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The Gateway Invitational Tournament (GIT) was a collegiate tournament hosted annually by Washington University in St. Louis. The tournament lasted for at least fourteen years and began as a packet submission event, before becoming an NAQT IS set tournament. Later editions were a mirror of Valencia Community College's Delta Burke novice tournament.



GIT XIII was an NAQT IS set tournament which occurred on November 1st, 2009 when it was won by Illinois B, which consisted of Mike Sorice playing solo, over Illinois A. Illinois B went undefeated in the preliminary round robin, going 9-0, but lost the first game of an advantaged final to 8-1 Illinois A before coming back to take the tournament championship. Sorice was also the tournament's top scorer with 153.89 PPG--which was, at the time, an all-time record for an NAQT college tournament. [1] The event was criticized on the Quizbowl Resource Center Forums for being an IS set event, a possible reason why it was the tournament transitioned from being run on IS sets the next year. [2]


GIT XIV was a mirror of Valencia Community College's Delta Burke novice tournament which occurred on November 7th, 2009, when it was won by Washington University's house team over Missouri Science and Technology A, which consisted of Matt Chadbourne playing solo. WUSTL's house team cleared the field, going 9-1 with one loss to Drake, while MS&T went 7-3. Chadbourne was also the top scorer with 102.86 PPG in the preliminary rounds. [3] The tournament consisted of 8 teams which played a preliminary round robin before rebracketing into upper and lower brackets of 4 teams to play a second round robin. [4]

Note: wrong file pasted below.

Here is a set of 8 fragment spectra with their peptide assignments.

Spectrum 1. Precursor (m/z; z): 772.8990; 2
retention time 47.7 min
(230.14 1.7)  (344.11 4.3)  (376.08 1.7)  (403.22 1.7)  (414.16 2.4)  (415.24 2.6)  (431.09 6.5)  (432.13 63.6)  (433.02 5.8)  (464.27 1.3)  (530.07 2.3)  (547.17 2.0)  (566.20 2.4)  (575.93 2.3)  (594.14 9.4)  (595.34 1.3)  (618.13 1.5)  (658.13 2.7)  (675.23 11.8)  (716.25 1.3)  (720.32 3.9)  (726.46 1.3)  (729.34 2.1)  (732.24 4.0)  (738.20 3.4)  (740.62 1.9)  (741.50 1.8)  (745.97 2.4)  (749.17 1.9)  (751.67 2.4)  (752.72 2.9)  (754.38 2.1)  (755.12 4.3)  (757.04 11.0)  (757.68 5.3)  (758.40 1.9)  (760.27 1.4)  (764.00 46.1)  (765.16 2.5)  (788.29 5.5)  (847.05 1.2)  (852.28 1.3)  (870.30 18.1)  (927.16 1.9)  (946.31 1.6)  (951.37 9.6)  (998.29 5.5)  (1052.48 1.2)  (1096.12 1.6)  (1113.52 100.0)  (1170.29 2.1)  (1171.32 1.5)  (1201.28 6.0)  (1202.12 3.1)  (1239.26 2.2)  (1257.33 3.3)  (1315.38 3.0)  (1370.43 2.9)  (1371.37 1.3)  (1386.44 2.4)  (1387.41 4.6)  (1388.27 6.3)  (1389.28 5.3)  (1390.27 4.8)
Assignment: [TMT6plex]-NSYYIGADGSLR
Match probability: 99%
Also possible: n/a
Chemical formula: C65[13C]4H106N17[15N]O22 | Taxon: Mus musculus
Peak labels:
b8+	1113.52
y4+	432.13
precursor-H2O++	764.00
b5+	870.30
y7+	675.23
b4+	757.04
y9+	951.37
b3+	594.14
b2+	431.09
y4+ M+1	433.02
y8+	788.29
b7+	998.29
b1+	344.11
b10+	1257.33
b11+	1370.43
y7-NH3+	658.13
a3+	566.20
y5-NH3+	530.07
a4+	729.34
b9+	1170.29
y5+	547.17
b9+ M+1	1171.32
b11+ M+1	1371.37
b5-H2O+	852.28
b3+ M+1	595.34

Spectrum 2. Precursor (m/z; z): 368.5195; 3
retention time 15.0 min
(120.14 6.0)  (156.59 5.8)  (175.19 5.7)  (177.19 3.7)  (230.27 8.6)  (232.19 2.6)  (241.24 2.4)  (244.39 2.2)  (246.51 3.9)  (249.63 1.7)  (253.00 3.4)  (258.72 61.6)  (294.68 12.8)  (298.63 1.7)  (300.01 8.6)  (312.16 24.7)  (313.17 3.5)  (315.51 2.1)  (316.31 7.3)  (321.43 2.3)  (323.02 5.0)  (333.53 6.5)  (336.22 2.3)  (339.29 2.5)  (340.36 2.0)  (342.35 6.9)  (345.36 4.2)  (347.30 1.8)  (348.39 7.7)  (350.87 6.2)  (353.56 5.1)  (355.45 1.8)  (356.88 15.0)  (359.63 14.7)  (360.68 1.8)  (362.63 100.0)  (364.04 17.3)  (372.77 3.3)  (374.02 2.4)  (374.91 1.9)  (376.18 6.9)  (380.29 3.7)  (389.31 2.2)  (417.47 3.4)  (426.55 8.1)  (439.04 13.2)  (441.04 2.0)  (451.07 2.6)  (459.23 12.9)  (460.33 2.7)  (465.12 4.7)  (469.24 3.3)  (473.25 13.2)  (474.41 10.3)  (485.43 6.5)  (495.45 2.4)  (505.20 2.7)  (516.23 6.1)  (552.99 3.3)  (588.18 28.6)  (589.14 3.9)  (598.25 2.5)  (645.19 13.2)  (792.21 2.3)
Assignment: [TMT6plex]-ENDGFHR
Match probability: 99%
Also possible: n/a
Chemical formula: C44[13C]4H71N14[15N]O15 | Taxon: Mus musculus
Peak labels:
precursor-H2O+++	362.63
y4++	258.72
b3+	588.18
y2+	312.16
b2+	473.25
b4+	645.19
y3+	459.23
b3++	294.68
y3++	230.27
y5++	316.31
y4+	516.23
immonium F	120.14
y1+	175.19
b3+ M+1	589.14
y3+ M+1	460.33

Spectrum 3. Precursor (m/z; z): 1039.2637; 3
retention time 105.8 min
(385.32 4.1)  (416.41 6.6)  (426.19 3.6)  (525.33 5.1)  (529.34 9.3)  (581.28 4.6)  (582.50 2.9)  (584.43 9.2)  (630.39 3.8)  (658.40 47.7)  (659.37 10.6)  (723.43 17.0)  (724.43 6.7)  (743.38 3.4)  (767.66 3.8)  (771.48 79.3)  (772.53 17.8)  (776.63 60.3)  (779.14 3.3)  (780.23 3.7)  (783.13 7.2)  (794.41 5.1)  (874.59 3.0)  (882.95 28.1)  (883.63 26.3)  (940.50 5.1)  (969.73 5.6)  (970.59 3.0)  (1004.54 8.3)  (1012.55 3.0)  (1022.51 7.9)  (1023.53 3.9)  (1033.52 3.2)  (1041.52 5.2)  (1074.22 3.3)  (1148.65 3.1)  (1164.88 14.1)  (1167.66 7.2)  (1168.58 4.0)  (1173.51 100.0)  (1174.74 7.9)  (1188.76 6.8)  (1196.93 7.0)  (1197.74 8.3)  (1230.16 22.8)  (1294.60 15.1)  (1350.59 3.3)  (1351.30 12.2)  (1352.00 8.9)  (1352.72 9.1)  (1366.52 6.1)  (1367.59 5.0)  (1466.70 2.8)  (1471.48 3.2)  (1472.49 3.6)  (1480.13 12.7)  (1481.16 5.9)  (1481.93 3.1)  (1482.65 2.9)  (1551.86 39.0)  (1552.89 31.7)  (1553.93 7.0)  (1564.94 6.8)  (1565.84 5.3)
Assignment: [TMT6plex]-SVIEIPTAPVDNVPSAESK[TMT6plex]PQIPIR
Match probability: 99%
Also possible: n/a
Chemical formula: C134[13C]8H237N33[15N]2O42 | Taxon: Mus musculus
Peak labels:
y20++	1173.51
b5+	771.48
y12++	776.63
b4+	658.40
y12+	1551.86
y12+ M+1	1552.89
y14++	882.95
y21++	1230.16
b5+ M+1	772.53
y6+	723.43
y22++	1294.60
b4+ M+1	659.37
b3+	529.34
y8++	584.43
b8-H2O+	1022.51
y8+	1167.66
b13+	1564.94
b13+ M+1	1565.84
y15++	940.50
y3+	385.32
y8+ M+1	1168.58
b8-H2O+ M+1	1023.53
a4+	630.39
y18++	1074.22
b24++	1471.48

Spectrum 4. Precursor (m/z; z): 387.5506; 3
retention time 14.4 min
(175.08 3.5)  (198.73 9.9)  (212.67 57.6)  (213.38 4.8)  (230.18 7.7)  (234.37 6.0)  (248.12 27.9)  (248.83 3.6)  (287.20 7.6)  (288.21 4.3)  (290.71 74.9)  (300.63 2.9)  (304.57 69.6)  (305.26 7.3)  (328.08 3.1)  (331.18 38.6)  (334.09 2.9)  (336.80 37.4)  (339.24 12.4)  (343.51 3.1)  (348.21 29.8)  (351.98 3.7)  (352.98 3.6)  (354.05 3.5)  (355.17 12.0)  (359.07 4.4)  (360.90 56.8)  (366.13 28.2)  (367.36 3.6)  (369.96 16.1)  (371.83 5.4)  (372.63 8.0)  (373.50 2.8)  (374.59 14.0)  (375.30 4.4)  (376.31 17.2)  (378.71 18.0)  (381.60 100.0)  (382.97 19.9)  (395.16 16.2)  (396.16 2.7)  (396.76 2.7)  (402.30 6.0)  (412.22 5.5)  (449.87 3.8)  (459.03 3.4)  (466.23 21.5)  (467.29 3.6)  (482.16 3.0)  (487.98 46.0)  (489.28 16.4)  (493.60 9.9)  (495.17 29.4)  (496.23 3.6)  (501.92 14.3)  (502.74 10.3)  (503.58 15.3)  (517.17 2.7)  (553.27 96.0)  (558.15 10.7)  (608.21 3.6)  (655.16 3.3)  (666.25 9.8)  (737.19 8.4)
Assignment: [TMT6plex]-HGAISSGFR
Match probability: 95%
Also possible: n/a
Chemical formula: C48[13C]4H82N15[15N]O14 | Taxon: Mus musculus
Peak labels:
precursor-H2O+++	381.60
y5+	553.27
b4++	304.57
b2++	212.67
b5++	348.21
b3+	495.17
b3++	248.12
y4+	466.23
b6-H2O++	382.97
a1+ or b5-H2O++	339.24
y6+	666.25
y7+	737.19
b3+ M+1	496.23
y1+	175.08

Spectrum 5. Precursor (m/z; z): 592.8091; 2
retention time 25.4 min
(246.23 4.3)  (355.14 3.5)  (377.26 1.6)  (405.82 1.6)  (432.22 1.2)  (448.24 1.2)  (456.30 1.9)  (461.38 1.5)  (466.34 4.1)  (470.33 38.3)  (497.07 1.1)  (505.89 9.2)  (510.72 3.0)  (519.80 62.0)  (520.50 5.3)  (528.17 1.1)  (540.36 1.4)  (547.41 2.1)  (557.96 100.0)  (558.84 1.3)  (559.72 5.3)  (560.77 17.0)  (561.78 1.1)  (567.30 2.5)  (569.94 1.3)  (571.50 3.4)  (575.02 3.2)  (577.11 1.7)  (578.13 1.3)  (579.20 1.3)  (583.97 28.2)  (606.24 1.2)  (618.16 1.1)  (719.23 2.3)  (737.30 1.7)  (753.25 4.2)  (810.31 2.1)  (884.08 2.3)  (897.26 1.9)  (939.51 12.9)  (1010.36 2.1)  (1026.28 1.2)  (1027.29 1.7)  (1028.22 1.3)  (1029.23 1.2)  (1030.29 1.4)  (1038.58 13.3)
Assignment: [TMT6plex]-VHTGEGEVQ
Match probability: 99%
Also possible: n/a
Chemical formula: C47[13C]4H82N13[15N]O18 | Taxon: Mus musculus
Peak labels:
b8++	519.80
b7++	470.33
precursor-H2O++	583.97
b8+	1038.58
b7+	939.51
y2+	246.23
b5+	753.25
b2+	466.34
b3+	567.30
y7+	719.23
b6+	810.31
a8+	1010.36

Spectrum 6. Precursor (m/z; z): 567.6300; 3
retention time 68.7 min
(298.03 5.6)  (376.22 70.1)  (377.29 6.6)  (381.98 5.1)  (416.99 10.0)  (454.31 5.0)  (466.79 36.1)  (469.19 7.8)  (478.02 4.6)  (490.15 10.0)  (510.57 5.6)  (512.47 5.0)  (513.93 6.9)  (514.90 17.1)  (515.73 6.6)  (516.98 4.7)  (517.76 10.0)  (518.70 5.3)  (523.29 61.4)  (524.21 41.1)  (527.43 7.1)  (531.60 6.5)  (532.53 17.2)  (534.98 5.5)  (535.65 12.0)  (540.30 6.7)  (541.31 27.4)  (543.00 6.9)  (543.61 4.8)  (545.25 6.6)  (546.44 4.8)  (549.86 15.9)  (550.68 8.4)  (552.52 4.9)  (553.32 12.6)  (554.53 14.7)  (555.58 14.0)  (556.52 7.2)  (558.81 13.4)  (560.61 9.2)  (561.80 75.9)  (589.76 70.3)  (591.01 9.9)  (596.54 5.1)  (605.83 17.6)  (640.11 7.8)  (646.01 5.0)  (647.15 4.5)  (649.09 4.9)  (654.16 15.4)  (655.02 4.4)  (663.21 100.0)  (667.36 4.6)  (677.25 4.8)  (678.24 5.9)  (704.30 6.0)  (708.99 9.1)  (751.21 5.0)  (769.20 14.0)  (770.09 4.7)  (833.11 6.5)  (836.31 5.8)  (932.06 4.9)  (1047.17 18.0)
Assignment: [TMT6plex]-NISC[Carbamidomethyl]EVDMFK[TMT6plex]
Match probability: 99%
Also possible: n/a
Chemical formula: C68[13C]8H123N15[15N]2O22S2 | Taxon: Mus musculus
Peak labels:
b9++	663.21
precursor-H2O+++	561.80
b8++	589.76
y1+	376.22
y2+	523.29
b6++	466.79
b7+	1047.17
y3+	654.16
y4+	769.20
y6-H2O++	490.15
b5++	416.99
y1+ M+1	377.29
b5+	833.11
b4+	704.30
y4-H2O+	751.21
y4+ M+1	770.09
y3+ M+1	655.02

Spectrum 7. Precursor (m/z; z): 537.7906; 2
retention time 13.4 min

In addition, GIT XIV was noteworthy for featuring the first team consisting of Missouri high schoolers to play in a collegiate event hosted in Missouri. Though previous Missouri players such as Charlie Dees and Charles Hang had attended summer opens in the past, while Ike Jose notably played at and won a Division II title at ACF Nationals 2009 hosted at WUSTL in the previous year, this was the first tournament taking place in the regular season in Missouri to see a high school team compete. The high school team, named "The Gecko Command Squad" and led by Ikshu Neithalath and Charlie Fritz, took 6th, placing ahead of Missouri Science and Technology B and Illinois A, while Neithalath was a high scorer, coming in 8th. [5]

Finally, GIT XIV was noteworthy for post tournament drama over the existance of tournament statistics. A failure to post statistics in the week immediately following the tournament resulted in repeated reminders on the Quizbowl Resource Center Forums by various participants and then a conflict between Donald Taylor and Sean Phillips after Phillips responded angrily to a comment by Taylor after Illinois Open about whether tournament hosts who fail to upload stats should be hosting tournaments, probably after thinking that the comment was related to GIT XIV. [6]


Following a one-year hiatus, GIT returned in 2011 and was held on November 12 of that year. GIT XV was directed by Spencer Fish. After 2011's edition, it appears that the tournament was apparently terminated, and no GIT tournaments have been held since.